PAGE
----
Left late. Passing through Ghent St. Nicholas. Wonderfully straight roads. dogs pulling carts. St. Nich one time Jerry officials rest house. Pro-German. Landed at Doel. Warm reception with several doodlebugs close by. ‘D’-bomb alley here.
Grandad has left the comfort of touristy Blankenberge and has crossed into the war zone. And while this does not mean man-to-man fighting, it does mean the constant threat of V1 bombs – doodlebugs.
I see that Doel, close to Antwerp which was mentioned in an earlier post as a potential destination for Grandad, is now scheduled for demoliton to make war for the expanding port of Antwerp.
The V1 flying bomb had been developed by the Luftwaffe and was used during the Summer of 1944 as a ‘vengeance weapon’ for the terror bombing of London. By October 1944 however, the last V1 site in range of London had been overrun by Allied forces and so the doodlbeugs were targeted at Antwerp to stall the Allied advance. Exactly where Grandad was.
I’m intrigued by the phrase ‘Pro-German’. I wonder if it means that St. Nicholas had been pro-German, or it still was? And if the latter was the case, did the ‘liberating’ forces receive hostility and vitriol from the locals?
I may have been unfair to the Red Cross Canteen here. In Grandad’s earlier entry he mentioned the ‘commotion’ some his of fellow airmen caused on 24th Jan, indicating a certain lack of control or disorganisation. Here I have translated Grandad’s words as ‘not efficient’, but he could have written ‘neat & efficient’. It could be that he thinks the Red Cross Canteen is actually better than the NAAFI.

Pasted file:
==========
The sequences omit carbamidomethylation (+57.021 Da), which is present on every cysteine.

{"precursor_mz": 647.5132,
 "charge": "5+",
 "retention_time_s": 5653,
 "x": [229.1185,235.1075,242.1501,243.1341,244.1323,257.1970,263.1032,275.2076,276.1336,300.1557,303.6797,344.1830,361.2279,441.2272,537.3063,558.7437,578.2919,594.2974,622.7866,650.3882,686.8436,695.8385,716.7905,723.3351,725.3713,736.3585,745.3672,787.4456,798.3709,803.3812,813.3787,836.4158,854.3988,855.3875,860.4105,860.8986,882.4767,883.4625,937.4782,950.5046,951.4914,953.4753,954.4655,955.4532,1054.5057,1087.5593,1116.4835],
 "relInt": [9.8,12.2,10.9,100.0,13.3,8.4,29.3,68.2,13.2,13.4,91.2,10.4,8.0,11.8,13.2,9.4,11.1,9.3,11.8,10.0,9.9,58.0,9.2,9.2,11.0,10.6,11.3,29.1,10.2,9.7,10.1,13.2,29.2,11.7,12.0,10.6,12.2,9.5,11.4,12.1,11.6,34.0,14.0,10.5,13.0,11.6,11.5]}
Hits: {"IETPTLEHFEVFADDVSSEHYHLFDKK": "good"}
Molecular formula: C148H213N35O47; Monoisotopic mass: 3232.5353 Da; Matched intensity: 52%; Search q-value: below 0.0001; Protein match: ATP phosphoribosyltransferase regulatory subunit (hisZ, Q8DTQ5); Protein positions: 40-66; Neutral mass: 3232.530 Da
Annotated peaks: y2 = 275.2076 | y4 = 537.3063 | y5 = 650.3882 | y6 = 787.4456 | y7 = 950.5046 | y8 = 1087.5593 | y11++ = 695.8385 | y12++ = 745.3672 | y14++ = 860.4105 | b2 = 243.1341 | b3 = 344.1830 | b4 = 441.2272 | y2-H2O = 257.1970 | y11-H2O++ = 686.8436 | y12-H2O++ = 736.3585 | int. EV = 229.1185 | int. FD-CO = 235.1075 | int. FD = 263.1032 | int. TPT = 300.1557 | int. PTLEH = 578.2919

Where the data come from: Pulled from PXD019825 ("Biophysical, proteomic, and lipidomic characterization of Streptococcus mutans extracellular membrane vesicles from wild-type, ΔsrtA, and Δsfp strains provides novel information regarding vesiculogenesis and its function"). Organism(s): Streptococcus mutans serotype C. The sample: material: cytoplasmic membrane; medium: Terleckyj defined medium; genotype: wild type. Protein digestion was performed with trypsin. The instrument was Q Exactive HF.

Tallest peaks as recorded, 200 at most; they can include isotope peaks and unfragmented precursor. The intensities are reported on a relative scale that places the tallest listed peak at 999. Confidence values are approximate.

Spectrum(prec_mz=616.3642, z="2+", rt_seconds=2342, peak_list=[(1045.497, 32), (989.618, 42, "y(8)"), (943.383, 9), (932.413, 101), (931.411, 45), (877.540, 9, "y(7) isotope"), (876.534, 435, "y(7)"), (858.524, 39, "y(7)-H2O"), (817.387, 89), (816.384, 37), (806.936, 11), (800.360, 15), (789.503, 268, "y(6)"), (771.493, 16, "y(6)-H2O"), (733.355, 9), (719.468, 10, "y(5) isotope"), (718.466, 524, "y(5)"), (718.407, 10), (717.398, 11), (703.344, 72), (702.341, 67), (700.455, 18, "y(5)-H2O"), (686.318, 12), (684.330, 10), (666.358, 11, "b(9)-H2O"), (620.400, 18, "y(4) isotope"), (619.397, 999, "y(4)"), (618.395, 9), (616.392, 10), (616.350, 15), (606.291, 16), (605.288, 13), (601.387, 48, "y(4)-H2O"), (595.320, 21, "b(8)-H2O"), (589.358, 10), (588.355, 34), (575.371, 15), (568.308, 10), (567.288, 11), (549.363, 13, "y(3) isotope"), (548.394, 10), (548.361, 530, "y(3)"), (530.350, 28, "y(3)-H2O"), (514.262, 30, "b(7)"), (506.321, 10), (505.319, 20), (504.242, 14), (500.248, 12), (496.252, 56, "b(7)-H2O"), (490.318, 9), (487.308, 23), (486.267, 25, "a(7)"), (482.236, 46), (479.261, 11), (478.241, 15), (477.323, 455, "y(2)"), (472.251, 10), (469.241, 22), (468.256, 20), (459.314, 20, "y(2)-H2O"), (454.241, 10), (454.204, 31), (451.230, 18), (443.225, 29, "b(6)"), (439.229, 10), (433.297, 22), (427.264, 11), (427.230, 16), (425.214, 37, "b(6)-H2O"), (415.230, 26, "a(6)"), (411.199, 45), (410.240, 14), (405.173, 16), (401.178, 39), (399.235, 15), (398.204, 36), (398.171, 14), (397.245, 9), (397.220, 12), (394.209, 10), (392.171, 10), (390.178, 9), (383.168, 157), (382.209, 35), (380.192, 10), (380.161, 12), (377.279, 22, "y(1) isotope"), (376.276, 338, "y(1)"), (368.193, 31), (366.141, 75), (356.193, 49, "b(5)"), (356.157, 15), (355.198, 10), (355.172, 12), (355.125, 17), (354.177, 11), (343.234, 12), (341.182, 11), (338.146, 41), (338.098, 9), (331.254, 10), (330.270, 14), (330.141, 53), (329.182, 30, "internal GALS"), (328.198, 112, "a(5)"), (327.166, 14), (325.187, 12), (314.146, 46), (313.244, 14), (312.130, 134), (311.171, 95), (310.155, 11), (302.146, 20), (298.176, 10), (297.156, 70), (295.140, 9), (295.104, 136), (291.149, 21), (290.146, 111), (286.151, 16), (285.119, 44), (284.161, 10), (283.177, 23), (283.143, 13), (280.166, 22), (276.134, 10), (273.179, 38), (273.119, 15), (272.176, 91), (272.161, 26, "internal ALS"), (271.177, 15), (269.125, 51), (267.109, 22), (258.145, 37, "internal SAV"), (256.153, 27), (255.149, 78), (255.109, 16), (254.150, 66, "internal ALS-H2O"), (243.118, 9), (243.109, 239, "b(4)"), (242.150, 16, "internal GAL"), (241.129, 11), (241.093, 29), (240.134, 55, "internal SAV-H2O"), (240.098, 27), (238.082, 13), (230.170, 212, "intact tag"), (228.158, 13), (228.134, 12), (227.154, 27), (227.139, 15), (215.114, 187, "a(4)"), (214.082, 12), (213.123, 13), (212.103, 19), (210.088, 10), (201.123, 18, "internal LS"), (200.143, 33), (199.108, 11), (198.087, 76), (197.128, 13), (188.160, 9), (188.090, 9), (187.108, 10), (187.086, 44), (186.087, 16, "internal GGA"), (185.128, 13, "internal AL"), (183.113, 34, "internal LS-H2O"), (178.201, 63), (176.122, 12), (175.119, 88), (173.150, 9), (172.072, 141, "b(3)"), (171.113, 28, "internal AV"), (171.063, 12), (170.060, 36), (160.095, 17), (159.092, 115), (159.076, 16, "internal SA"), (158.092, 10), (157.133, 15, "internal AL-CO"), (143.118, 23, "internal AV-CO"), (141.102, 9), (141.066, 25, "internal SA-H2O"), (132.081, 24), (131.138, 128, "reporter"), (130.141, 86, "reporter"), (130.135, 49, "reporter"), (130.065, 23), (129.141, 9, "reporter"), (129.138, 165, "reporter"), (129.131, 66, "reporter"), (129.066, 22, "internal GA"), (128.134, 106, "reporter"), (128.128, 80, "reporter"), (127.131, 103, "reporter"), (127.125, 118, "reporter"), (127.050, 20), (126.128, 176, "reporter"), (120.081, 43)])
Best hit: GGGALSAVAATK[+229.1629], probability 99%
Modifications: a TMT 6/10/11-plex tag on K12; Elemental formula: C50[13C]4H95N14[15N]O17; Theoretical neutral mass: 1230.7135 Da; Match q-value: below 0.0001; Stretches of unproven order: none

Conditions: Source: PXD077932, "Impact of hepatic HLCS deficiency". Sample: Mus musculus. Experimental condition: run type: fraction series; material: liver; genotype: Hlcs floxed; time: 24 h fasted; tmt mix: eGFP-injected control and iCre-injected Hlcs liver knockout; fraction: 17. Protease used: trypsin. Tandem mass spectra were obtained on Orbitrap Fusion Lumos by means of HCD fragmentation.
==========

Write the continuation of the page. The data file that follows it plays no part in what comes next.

Nothing to do. Standing by. Hear Antwerp is awful. State there po buys bombs. Spent evening in Red Cross more preferable to drinking awful beer in Cafes.
I just can’t get that third sentence. The ink from the previous page has bled through making it very difficult to ascertain what the words are. I think it relates to the comment about Antwerp being awful.
I suppose the awulness of the conditions that Grandad was hearing about made his sudden comfort in Blankenbarge somewhat incongruous, or even banaal. I can imagine that putting your feet up and drinking Belgian beer was probably not the easiest thing to do when just a few miles ago death and destruction could rain upon you at any second.